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Predictable and unpredictable deviance detection in the human hippocampus and amygdala


Tzovara, Athina; Fedele, Tommaso; Sarnthein, Johannes; Ledergerber, Debora; Lin, Jack J; Knight, Robert T (2024). Predictable and unpredictable deviance detection in the human hippocampus and amygdala. Cerebral Cortex, 34(2):bhad532.

Abstract

Our brains extract structure from the environment and form predictions given past experience. Predictive circuits have been identified in wide-spread cortical regions. However, the contribution of medial temporal structures in predictions remains under-explored. The hippocampus underlies sequence detection and is sensitive to novel stimuli, sufficient to gain access to memory, while the amygdala to novelty. Yet, their electrophysiological profiles in detecting predictable and unpredictable deviant auditory events remain unknown. Here, we hypothesized that the hippocampus would be sensitive to predictability, while the amygdala to unexpected deviance. We presented epileptic patients undergoing presurgical monitoring with standard and deviant sounds, in predictable or unpredictable contexts. Onsets of auditory responses and unpredictable deviance effects were detected earlier in the temporal cortex compared with the amygdala and hippocampus. Deviance effects in 1-20 Hz local field potentials were detected in the lateral temporal cortex, irrespective of predictability. The amygdala showed stronger deviance in the unpredictable context. Low-frequency deviance responses in the hippocampus (1-8 Hz) were observed in the predictable but not in the unpredictable context. Our results reveal a distributed network underlying the generation of auditory predictions and suggest that the neural basis of sensory predictions and prediction error signals needs to be extended.

Abstract

Our brains extract structure from the environment and form predictions given past experience. Predictive circuits have been identified in wide-spread cortical regions. However, the contribution of medial temporal structures in predictions remains under-explored. The hippocampus underlies sequence detection and is sensitive to novel stimuli, sufficient to gain access to memory, while the amygdala to novelty. Yet, their electrophysiological profiles in detecting predictable and unpredictable deviant auditory events remain unknown. Here, we hypothesized that the hippocampus would be sensitive to predictability, while the amygdala to unexpected deviance. We presented epileptic patients undergoing presurgical monitoring with standard and deviant sounds, in predictable or unpredictable contexts. Onsets of auditory responses and unpredictable deviance effects were detected earlier in the temporal cortex compared with the amygdala and hippocampus. Deviance effects in 1-20 Hz local field potentials were detected in the lateral temporal cortex, irrespective of predictability. The amygdala showed stronger deviance in the unpredictable context. Low-frequency deviance responses in the hippocampus (1-8 Hz) were observed in the predictable but not in the unpredictable context. Our results reveal a distributed network underlying the generation of auditory predictions and suggest that the neural basis of sensory predictions and prediction error signals needs to be extended.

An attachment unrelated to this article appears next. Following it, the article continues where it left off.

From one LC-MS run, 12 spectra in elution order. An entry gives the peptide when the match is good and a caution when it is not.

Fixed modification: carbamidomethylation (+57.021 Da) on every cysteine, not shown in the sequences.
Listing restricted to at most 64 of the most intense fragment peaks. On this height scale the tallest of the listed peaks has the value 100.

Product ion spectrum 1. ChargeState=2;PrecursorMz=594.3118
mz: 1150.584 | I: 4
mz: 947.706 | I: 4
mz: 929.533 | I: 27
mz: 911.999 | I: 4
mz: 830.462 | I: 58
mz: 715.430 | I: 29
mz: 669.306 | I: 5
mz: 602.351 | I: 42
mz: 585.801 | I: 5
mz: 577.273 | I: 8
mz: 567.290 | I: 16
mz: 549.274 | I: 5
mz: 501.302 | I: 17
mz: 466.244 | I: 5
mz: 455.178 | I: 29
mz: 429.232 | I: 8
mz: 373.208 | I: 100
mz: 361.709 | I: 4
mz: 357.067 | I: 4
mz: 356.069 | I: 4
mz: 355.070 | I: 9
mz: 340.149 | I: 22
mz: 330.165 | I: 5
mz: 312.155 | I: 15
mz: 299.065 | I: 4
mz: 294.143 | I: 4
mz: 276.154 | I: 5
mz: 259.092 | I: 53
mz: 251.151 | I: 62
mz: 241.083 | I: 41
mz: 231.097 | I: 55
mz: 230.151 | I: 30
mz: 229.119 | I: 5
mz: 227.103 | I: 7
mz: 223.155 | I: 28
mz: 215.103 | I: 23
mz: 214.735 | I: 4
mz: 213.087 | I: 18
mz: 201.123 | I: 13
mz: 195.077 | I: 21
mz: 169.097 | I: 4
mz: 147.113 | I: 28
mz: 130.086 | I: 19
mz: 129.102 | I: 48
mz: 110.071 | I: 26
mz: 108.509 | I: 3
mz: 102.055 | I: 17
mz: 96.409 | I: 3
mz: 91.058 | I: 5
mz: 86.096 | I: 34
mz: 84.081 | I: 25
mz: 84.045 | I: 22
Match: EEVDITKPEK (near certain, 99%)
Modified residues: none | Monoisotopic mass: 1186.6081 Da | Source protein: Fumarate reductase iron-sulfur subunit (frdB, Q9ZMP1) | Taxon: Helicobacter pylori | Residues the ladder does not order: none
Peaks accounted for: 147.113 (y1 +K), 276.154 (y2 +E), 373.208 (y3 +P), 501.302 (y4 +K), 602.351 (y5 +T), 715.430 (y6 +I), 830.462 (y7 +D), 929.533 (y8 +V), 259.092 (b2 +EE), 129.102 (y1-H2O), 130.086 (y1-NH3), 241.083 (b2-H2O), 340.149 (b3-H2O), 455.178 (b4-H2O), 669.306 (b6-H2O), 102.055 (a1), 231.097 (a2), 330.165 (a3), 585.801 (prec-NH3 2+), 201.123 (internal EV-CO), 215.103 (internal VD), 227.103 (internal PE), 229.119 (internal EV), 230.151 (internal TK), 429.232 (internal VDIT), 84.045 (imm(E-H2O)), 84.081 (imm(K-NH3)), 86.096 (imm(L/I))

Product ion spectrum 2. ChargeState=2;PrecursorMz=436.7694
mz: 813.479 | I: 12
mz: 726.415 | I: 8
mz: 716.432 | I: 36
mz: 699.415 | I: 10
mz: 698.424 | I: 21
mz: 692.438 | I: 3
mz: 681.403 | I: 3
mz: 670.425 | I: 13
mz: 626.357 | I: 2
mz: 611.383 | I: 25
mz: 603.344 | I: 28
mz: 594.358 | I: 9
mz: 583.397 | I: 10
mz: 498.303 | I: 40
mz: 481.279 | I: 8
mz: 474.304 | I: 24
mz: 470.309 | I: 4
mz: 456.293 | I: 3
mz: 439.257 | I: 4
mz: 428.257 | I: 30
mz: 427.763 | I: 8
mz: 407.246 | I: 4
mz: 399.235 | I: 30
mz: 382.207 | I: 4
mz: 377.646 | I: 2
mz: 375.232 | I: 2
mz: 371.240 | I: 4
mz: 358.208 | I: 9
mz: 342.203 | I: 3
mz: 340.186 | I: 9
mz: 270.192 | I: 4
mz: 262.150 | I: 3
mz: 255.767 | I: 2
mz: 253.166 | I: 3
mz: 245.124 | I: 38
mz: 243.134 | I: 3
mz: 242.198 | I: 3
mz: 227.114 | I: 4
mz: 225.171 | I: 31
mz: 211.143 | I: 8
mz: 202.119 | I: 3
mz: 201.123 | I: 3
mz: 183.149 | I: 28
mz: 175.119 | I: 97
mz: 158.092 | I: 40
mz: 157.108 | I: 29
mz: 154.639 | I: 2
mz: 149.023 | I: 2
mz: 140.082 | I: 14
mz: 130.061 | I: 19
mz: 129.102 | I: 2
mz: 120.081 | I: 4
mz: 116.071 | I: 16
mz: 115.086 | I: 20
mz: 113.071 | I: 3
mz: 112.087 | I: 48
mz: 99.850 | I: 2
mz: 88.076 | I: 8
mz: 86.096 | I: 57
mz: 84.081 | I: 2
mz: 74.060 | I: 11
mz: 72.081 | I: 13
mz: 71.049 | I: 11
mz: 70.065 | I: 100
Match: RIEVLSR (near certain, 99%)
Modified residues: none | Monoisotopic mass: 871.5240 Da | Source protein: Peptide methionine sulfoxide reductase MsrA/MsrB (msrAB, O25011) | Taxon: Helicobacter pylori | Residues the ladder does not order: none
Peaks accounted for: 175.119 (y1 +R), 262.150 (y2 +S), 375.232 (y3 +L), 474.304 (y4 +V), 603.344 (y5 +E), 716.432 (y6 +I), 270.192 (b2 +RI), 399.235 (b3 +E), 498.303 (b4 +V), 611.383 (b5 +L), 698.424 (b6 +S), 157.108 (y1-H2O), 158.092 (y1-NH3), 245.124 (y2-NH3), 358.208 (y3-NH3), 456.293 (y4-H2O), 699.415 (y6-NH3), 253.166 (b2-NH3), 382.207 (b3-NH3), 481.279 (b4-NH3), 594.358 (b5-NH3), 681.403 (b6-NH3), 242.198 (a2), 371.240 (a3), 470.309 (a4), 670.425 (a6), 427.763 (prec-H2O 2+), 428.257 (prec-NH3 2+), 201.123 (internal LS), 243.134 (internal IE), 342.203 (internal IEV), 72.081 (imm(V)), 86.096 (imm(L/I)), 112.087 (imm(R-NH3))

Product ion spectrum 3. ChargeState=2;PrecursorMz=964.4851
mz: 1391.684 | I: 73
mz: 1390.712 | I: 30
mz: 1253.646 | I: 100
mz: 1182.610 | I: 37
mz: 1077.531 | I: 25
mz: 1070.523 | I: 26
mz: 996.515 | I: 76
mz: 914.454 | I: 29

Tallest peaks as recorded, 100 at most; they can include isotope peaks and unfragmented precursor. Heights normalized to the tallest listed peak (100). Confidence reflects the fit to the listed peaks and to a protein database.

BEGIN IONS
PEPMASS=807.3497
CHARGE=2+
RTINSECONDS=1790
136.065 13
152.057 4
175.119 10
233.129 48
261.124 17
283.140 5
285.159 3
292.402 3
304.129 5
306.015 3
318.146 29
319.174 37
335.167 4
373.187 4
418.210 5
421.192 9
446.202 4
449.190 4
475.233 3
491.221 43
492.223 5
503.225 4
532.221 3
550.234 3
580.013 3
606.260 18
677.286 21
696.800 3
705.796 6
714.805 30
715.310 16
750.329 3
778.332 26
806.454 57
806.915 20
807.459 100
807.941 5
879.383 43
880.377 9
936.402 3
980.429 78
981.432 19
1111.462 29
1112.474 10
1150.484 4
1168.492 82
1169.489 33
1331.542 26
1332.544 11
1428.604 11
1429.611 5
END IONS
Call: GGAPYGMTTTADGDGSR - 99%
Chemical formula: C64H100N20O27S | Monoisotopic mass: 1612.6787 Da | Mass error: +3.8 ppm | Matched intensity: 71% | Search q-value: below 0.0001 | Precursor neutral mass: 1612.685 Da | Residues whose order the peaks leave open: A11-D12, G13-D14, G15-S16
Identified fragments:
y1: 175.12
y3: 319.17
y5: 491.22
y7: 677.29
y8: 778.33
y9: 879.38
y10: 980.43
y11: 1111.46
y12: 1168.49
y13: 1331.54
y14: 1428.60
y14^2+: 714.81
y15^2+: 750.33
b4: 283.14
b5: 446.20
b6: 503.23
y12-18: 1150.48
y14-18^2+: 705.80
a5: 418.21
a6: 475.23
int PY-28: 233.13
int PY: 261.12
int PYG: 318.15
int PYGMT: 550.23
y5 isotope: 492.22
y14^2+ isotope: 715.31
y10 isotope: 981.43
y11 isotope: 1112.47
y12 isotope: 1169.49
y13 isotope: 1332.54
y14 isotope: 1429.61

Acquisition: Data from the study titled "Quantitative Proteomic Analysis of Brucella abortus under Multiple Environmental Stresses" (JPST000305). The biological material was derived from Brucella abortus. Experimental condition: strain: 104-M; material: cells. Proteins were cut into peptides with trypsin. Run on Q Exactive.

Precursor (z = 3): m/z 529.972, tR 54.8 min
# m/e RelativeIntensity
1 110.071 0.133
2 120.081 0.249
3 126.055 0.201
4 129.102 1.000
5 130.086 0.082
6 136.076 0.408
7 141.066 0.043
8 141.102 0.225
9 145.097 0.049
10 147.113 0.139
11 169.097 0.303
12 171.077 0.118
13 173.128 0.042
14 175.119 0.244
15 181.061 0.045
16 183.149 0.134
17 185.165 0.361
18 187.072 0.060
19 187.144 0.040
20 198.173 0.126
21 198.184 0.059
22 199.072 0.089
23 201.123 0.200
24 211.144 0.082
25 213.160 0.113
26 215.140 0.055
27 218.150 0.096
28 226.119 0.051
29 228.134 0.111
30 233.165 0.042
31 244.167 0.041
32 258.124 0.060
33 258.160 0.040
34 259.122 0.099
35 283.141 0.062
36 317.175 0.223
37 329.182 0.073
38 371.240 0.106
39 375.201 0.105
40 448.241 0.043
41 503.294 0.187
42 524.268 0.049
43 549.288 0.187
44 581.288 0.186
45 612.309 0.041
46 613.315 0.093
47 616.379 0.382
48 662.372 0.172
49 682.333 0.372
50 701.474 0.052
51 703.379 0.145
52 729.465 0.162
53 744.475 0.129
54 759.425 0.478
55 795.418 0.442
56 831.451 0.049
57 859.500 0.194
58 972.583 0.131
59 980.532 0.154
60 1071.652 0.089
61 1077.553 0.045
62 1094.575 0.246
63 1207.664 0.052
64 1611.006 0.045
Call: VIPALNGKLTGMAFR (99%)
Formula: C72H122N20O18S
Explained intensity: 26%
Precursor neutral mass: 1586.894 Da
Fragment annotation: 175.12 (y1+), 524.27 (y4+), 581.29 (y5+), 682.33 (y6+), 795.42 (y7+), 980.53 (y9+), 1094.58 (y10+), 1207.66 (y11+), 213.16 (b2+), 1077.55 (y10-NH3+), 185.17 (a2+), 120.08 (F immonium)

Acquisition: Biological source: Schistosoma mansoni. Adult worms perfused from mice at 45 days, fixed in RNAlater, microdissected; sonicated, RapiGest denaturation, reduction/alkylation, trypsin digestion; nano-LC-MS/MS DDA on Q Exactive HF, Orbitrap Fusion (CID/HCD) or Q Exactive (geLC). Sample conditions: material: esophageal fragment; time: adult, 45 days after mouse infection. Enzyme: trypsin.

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Additional indexing

Item Type:Journal Article, refereed, original work
Communities & Collections:04 Faculty of Medicine > University Hospital Zurich > Clinic for Neurosurgery
Dewey Decimal Classification:610 Medicine & health
Scopus Subject Areas:Life Sciences > Cognitive Neuroscience
Life Sciences > Cellular and Molecular Neuroscience
Language:English
Date:February 2024
Deposited On:27 Feb 2024 11:43
Last Modified:30 Apr 2024 01:52
Publisher:Oxford University Press
ISSN:1047-3211
OA Status:Closed
Publisher DOI:https://doi.org/10.1093/cercor/bhad532
PubMed ID:38216528